This election season, the country has been promised plenty by each of the major political parties. Including, of course, a return to the soaring economic growth India knew a decade ago. If the GDP is, in fact, such a concern, here’s something to keep in mind: in 2009, the World Bank pointed out, India was losing 6 percent of its GDP due to “premature deaths and preventable illnesses.”
On that note, here’s what the latest manifestos had to say on how they would improve India’s dismal public health system. The BJP wants to “radically” reform the National Rural Health Mission (NRHM). They want to introduce the National Assurance Health Mission, which, like the NRHM, promises to provide access to “universal and affordable” healthcare. AAP will introduce a bill guaranteeing every Indian the “Right to Healthcare.” The Congress says it will expand on its existing schemes and introduce many more.
The Congress, BJP and AAP all devoted a single page to healthcare in their manifestos. In that page, they told the country what they would do, if elected, but not how they intend to do it. None of them mention numbers. They all promise a universal, affordable healthcare system without acknowledging India’s private healthcare sector, which will soon account for over 80 percent of services.
None explain how they will pay for this “right to health”? Will they expand the budget for health? The Congress reminds us that the UPA is spending five times more than what was spent 10 years ago.
Well, the Congress must know that India is among the five countries that spends the least on public health. Overall, we spend a meager four percent of our GDP on health. Out of pocket (uninsured) expenses, meanwhile, account for 70 percent of healthcare expenditure. As a result, families are often choked with medical debt and sink into poverty. And this is affecting India’s growth.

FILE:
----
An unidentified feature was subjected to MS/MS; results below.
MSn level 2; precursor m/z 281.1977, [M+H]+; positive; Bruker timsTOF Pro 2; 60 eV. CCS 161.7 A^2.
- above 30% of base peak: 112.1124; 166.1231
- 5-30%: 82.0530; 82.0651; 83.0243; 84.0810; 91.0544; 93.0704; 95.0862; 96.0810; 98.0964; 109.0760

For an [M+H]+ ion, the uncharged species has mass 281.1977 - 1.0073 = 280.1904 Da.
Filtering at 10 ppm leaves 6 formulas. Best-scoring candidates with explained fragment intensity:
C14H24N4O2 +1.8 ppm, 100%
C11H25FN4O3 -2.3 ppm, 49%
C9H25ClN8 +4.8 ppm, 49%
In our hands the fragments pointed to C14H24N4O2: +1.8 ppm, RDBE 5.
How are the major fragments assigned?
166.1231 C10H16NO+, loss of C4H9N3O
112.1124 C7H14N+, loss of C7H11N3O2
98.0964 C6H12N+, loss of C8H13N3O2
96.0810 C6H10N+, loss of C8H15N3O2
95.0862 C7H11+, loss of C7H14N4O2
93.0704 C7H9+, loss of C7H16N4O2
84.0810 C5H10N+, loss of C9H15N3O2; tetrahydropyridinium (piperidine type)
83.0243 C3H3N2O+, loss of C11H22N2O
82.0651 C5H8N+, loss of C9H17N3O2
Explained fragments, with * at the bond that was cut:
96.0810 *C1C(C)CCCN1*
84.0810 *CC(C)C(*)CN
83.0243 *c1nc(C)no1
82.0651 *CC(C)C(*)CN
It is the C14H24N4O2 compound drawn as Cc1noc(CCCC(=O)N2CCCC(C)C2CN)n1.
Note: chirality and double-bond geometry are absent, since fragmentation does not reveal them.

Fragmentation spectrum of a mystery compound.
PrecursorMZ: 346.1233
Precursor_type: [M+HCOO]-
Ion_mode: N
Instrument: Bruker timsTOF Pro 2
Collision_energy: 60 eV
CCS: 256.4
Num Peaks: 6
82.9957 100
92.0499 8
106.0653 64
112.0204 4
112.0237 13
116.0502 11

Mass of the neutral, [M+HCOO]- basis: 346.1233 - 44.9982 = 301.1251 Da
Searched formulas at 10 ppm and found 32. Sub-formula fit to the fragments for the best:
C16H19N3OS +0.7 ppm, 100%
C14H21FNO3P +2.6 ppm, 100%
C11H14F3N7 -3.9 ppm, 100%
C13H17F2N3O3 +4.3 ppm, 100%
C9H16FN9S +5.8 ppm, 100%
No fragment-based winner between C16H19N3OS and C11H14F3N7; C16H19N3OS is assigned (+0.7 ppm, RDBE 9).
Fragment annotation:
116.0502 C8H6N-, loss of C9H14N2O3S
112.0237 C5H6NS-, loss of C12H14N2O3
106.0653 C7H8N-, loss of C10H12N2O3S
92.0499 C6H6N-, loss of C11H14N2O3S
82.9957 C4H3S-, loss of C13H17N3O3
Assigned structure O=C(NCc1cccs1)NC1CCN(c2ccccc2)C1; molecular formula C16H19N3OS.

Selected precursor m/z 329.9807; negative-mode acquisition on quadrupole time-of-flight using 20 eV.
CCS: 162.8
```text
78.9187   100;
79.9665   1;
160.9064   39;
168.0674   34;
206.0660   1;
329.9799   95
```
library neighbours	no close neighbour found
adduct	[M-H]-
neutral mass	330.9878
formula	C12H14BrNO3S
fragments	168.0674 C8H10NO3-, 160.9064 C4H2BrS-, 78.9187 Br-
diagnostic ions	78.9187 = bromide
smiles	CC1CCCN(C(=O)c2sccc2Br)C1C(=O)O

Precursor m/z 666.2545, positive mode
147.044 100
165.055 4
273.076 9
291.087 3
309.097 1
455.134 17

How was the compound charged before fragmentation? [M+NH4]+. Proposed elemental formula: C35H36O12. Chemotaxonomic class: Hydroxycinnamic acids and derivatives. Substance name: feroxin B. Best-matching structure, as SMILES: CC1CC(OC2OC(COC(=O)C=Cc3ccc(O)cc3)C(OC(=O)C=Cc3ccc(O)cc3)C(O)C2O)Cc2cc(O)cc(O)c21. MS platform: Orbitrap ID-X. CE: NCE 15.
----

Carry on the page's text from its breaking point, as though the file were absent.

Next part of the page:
It’s hard to miss the fact that women, especially poor women, are disproportionately affected by India’s public health crisis. Poor women eat less; they are weaker; they marry young; and they give birth quickly and often. And they find it harder to access medical care. But women receive a token nod from the Congress and BJP. AAP, which has committed to the Womanifesto, talks gender justice but healthcare finds no mention.
The Congress manifesto alone has the words maternal, infant, mortality: three words that sum up India’s biggest public health failure. The BJP doesn’t include them but it does refer to a “program” in the “domains of nutrition and pregnancy.”
Here are five major healthcare challenges for the next government, including the grim statistics that nearly every election manifesto has conveniently ignored:
Facts: Over half the women in India are anaemic. They have unusually low levels of haemoglobin, which makes it difficult for the blood to clot and increases the risk of postpartum hemorrhage (excessive bleeding) during childbirth. Studies show that anaemia is responsible for 40 percent of maternal deaths in India. And that’s only the women; the World Bank estimates that nearly 70 percent of the children in the country are also anaemic.
Why: Although some kinds of anaemia can result from infection, most cases of the disease in the developing world are the result of poor nutrition, especially deficiency in iron. Tablets and injections that supplement iron are cheap and accessible, but diagnosis remains a challenge because most poor women and children never get tested for anaemia.